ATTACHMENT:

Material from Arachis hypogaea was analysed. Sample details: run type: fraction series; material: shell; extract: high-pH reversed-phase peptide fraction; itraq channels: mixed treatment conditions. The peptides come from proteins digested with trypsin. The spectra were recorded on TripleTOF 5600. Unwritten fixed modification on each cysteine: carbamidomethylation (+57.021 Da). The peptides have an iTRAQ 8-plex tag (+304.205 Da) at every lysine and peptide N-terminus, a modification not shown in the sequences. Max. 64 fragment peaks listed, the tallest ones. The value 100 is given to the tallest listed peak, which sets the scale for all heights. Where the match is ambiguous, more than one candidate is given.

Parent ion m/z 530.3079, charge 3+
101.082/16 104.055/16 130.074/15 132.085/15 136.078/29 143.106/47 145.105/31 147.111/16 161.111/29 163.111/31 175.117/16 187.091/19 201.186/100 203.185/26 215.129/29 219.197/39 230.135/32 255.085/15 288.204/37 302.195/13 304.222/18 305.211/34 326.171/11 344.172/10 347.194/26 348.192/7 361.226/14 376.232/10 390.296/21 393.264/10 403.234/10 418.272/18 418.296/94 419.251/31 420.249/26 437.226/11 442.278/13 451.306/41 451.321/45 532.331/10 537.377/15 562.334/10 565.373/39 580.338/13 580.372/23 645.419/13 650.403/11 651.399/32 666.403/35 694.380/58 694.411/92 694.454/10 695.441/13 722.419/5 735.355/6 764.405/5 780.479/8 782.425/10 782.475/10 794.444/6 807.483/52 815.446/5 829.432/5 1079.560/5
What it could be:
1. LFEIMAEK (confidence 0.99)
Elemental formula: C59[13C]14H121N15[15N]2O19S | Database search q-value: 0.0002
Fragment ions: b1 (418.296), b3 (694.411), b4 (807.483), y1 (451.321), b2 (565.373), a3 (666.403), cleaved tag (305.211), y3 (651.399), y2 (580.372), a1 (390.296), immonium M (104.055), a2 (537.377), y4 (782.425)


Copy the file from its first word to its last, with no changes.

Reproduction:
Material from Arachis hypogaea was analysed. Sample details: run type: fraction series; material: shell; extract: high-pH reversed-phase peptide fraction; itraq channels: mixed treatment conditions. The peptides come from proteins digested with trypsin. The spectra were recorded on TripleTOF 5600. Unwritten fixed modification on each cysteine: carbamidomethylation (+57.021 Da). The peptides have an iTRAQ 8-plex tag (+304.205 Da) at every lysine and peptide N-terminus, a modification not shown in the sequences. Max. 64 fragment peaks listed, the tallest ones. The value 100 is given to the tallest listed peak, which sets the scale for all heights. Where the match is ambiguous, more than one candidate is given.

Parent ion m/z 530.3079, charge 3+
101.082/16 104.055/16 130.074/15 132.085/15 136.078/29 143.106/47 145.105/31 147.111/16 161.111/29 163.111/31 175.117/16 187.091/19 201.186/100 203.185/26 215.129/29 219.197/39 230.135/32 255.085/15 288.204/37 302.195/13 304.222/18 305.211/34 326.171/11 344.172/10 347.194/26 348.192/7 361.226/14 376.232/10 390.296/21 393.264/10 403.234/10 418.272/18 418.296/94 419.251/31 420.249/26 437.226/11 442.278/13 451.306/41 451.321/45 532.331/10 537.377/15 562.334/10 565.373/39 580.338/13 580.372/23 645.419/13 650.403/11 651.399/32 666.403/35 694.380/58 694.411/92 694.454/10 695.441/13 722.419/5 735.355/6 764.405/5 780.479/8 782.425/10 782.475/10 794.444/6 807.483/52 815.446/5 829.432/5 1079.560/5
What it could be:
1. LFEIMAEK (confidence 0.99)
Elemental formula: C59[13C]14H121N15[15N]2O19S | Database search q-value: 0.0002
Fragment ions: b1 (418.296), b3 (694.411), b4 (807.483), y1 (451.321), b2 (565.373), a3 (666.403), cleaved tag (305.211), y3 (651.399), y2 (580.372), a1 (390.296), immonium M (104.055), a2 (537.377), y4 (782.425)